Unfortunately, the solicitation of participants falling in that category was not successful. This is mainly related to the fact that the French presidential election took place in April 2022 and the mayor of Paris, Anne Hidalgo, was applying, hence the busyness of the municipality and its representants in that period. Consequently, I had to adapt the second round of data collection and include other documents and sources to be able to understand the real-life implications of the strategy. Indeed, the PRS being a policy document, it is not representative of the reality.

To gather the additional data, I came back to my conceptual scheme (see chapter 2) and key concepts and dove into the first round of analysis. As explained in Chapter 2, the research uses distributive justice and procedural justice as lenses to understand the fairness of the strategy, especially towards different vulnerabilities. I realized that I thus needed to collect data informing on the spatial distribution of those vulnerabilities within the city. Moreover, I tried to find recent, updated information on the strategy, with the aim of understanding its progress throughout the years, and to see what concrete actions or dynamics have been carried out.

Unfortunately, I ended up realizing that the documentation on the strategy itself was quasi- inexistant after 2018 – which was a finding in itself – so I had to find alternative data. To do so, it was necessary to look at the actions more specifically. Since the PRS is divided in 35 actions, I selected the ones presenting strong environmental justice implications (see chapter 5), thus relevant for this research and the analysis. Then, I searched for the progress of those actions in recent years, looking at different internet sources such as the website of the municipality or newspaper articles. This is when I realized that most actions lacked follow-up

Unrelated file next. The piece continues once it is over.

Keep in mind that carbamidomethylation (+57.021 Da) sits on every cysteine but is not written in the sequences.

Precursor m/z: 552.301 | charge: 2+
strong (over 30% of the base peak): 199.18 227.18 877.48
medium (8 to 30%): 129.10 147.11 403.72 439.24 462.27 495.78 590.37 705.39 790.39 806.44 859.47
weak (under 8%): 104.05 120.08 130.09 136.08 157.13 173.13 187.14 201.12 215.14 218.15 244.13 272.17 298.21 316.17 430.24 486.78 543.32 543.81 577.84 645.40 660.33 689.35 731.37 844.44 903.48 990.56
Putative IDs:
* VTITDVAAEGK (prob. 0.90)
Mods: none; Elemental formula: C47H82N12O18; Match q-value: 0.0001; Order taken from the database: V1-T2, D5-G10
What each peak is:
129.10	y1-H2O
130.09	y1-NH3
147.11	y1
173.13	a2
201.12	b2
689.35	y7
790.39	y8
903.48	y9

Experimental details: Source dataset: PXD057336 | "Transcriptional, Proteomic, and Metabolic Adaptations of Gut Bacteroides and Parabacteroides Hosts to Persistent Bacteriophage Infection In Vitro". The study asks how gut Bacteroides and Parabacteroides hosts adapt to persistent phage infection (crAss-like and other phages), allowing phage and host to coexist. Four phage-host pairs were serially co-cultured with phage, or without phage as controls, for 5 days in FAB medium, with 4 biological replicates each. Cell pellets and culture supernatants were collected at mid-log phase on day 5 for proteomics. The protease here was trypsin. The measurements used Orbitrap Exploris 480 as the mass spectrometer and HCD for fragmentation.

49 The Paris Resilience Strategy. Municipality of Paris. (2017, June)


information. This narrowed down my selection of action and related data to the ones having enough information to carry out an in-depth analysis.

In that regard, ten documents of different origins were added to the document analysis, among which three maps were used. Finally, one 45 minutes interview was done: I was able to interview Ancelin Moulherat, a Parisian and environmental activist since his young age (first engaged when he was 15 years old) and working for different climate associations, and product owner of the group NOÉ, an association for the defense of the environment. The interview was done in French, on the 5th of April 2022, through the platform google meet. The interview was designed in a semi-structured way and was recorded. The participant gave his explicit, written consent by email to use the data un-anonymously only for the purpose of this research. The prepared questions can be found in appendix.

Below is detailed the list of data used in this research with their description:

- the Paris Resilience Strategy (PRS)50

- Interview of Sebastien Maire, chief officer of the strategy, by the press (YouTube video and its transcription)51: collected to get a better understanding of the implications of the strategy itself.

- The interview of Ancelin Moulherat that I designed and undertook (45 minutes)52 - “Paris and the 100RC”: English press article written by Anne Hidalgo, the mayor of

Paris: selected because it replaces being able to interview her, and the wording and discourse she uses is quite interesting, as the analysis shall explain.53

- "Call for proposal for the Reinventing Paris competition": PDF document detailing the rules for a competition introduced by one of the actions of the PRS54